Thursday, October 06, 2011

Apple’s Eye

Heros Gone by mdt1960
Heros Gone, a photo by mdt1960 on Flickr.
Thank God, Sarah Palin’s “non-news” that she won’t be running for President wasn’t the most important story in the news today. Sadly however, her “announcement” was upstaged by the passing of Apple co-founder and CEO Steve Jobs.

Given his health in the past couple of years, I know the announcement of his death didn’t come as a surprise. Yet, there is a feeling that the world is somewhat stunned by this news.

Will today go down as one of those days that we’ll always remember where we were when we learned of this, like the Challenger disaster or the attacks on 9-11? I’m unsure, but it’s beginning to feel the same—one great loss.

Like my grandfather who worked some 50 years for Goodyear Tire and Rubber, I have made a living for the greater part of my working years via a Macintosh computer. I wonder now if Gramps felt the same when inventor and founder of Goodyear Frank Seiberling passed away in 1955.

In a world where corporations have taken over the center stage, one has to wonder if we’ll ever see another individual like Steve Jobs. Did it feel this way with the passing of Albert Einstein?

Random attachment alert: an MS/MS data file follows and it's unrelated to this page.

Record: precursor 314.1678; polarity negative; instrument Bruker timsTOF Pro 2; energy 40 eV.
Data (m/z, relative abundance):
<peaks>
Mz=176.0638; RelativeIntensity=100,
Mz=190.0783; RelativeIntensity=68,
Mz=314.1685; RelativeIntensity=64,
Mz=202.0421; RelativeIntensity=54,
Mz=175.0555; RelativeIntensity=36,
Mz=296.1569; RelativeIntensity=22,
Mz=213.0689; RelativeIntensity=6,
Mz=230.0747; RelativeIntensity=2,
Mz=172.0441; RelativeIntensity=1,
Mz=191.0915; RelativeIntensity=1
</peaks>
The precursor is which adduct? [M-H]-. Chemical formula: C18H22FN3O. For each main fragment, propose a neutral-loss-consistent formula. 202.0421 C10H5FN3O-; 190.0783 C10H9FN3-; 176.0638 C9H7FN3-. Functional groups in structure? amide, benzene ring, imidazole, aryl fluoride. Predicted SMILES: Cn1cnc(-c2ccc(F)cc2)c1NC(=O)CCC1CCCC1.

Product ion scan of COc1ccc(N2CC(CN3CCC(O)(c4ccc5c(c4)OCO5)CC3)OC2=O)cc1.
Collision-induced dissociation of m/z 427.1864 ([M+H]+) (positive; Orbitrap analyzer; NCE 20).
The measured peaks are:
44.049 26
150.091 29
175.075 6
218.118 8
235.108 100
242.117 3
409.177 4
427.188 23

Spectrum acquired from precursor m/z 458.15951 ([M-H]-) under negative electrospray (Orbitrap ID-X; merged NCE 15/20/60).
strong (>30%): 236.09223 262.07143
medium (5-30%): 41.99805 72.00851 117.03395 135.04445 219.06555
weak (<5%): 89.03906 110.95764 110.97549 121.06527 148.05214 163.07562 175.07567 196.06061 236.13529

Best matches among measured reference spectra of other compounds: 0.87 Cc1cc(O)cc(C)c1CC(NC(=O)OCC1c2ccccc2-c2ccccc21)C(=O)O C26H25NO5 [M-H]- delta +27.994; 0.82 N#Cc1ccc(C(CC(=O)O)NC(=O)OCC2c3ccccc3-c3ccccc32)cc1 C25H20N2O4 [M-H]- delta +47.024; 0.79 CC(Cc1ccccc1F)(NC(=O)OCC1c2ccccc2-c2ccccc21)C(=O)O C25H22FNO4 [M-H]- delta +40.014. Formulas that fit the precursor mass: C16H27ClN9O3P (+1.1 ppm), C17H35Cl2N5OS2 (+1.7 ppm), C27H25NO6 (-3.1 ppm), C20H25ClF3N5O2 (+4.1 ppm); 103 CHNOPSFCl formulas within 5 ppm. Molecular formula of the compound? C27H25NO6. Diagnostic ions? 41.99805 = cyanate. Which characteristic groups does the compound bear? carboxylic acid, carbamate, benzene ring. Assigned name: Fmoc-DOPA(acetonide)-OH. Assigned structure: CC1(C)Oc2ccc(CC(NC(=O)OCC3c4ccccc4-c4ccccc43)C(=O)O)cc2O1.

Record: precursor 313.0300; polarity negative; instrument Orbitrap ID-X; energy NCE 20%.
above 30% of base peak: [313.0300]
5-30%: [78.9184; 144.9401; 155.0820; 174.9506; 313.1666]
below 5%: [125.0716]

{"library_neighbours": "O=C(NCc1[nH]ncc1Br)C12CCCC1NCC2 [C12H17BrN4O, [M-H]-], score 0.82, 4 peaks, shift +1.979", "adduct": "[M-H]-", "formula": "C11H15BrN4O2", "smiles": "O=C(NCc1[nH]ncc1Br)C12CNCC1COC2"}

Ironically, hours before the announcement of Jobs’ passing, I created a template for a CD jewel case tray in a little program called Pages—Apple’s watered-down version of page layout giants InDesign and QuarkXPress. It was something that came to me on a whim, something my students could use to raise the bar on an upcoming assignment. Up until that moment, I never gave the program much credence for anything beyond a simple letter-sized flyer, yet there I was for some unexplained reason, creating a custom-sized document that included fold and trim marks.

Perhaps even more ironic was that on the eve of Apple losing their visionary, the newest iPhone release had been characterized as a dud. That’s two big strikes against Apple in the same week. Despite the company’s popularity and success, I’m surprised to find myself wondering if the company will weather the storm. Is it possible that the loss of one man, in this day and age, could bring down a company as successful as Apple?

We shall see. In the meantime, a voice tells me to purchase the new iPhone—as if lighting a candle for Jobs.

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